This was a very difficult problem to solve due to the age of the building which made upgrading to support more power difficult , but we finally achieved this with the help of the Office of Estate and Development (OED), and now every seat in Central Library Level 6, and most seats at Level 5 come with a powerpoint each.

 

2. Availability of scanners

Besides power points, the lack of scanning services in the library was also mentioned in our survey. Again, you asked, we listened and responded.

As of Aug 2013, Scanning services are available at the photocopy rooms of

  • Central Library
  • Hon Sui Sen Memorial Library
  • Science Library
  • Medical Library
  • C J Koh Law Library (near the networked printers)

More details can be found at http://libfaq.nus.edu.sg/a.php?qid=150390 , but do observe the copyright regulations when using the scanners.

 

3. Books dispenser at UTown

Our book dispenser, NUSL Express at University Town 

We have installed a new book dispenser at UTown so you can borrow selected books 24/7! You can not only borrow books but can return books there but it only accepts books borrowed from the book dispenser. To find out what is available for borrowing at the machine, search FindMore and restrict the search under “Library Location” to “NUSL Express”.

How to search for books available at NUSL Express at University Town 

Refer to our FAQ <http://libfaq.nus.edu.sg/a.php?qid=479928> for more details.

 

4. Improvement to library search – FindMore@NUSL

 Since the final launch of FindMore@NUSL, we have not rested on our laurels and continued to try to improve the system. Among many changes, one recent change was making finding online standards in British Standards Online a lot easier.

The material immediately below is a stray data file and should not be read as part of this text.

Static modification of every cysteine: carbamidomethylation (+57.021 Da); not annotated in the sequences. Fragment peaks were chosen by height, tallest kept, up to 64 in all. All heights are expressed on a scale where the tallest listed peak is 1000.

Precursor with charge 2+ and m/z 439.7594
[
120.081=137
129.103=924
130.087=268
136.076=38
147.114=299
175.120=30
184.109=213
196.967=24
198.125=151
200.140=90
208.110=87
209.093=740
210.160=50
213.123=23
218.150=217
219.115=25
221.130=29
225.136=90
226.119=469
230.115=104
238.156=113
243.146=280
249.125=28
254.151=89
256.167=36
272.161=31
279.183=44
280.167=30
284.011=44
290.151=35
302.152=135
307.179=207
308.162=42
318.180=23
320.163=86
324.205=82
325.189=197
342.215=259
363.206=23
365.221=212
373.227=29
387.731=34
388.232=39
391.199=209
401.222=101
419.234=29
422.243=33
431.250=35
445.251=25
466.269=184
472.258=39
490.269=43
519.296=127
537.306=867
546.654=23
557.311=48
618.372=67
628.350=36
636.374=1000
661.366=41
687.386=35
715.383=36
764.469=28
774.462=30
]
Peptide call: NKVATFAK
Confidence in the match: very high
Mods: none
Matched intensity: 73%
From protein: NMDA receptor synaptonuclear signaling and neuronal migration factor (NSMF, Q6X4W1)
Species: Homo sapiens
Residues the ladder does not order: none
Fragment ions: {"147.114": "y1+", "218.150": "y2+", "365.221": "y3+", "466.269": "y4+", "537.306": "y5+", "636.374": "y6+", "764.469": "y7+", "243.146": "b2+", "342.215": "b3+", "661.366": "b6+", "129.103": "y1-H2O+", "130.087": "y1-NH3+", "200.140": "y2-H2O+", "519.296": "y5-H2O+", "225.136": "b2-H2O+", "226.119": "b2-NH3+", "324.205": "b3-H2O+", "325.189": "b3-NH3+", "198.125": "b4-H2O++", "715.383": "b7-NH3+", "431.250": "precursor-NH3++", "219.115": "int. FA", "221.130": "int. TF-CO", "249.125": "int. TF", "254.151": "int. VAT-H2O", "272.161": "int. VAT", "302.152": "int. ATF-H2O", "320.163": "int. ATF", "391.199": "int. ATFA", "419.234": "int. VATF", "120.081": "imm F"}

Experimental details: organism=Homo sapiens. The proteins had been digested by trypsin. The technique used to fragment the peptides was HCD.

How to search for British Standards in FindMore@NUSL

You can now enter the full standard code (e.g BS EN 62034:2012) and preferably the title into FindMore and if the item is available in British Standards Online, it will now show up in FindMore@NUSL.  Clicking on the result will bring you directly to the online standard.

To improve the precision of the results, you may need to act quotes around the search and/or refine to “standards” under “Content Type”.

Another bigger piece of news is that we are currently testing a new version of FindMore at http://nus.preview.summon.serialssolutions.com/

The new preview version of FindMore.

Among some of the new features includes

  • A new discipline facet (e.g. Economics, Psychology) to refine your search
  • Grouped newspaper article results to help you focus on the types of content you want
  • A new advanced search which allows you to do controlled searching by specific fields such as subject term, author, title, publication title, doi and more.

The new preview advanced search of FindMore.

It’s still in the test phase, but you can be the first to try it out at http://nus.preview.summon.serialssolutions.com/ and let us have your comments  at https://esurvey.nus.edu.sg/efm/se.ashx?s=2891D03D0A7B4AB3

 

Conclusion

 We hope you are excited and happy with these improvements. Of course this isn’t the end, and we are still working through and studying the tons of feedback you gave us during the library survey earlier this year and hope to put in place more improvements based on your feedback.

 

Aaron Tay

NUS Libraries

FindMore Turns 6 Months Old

FindMore@NUSL was launched on 12 Dec 2012 and has seen over 340 thousand visits and 1.1 million searches. We have received numerous feedback and are continually improving the system.

Some improvements which we have made include:

  • Adding of new materials, including open-access e-journals and e-book packages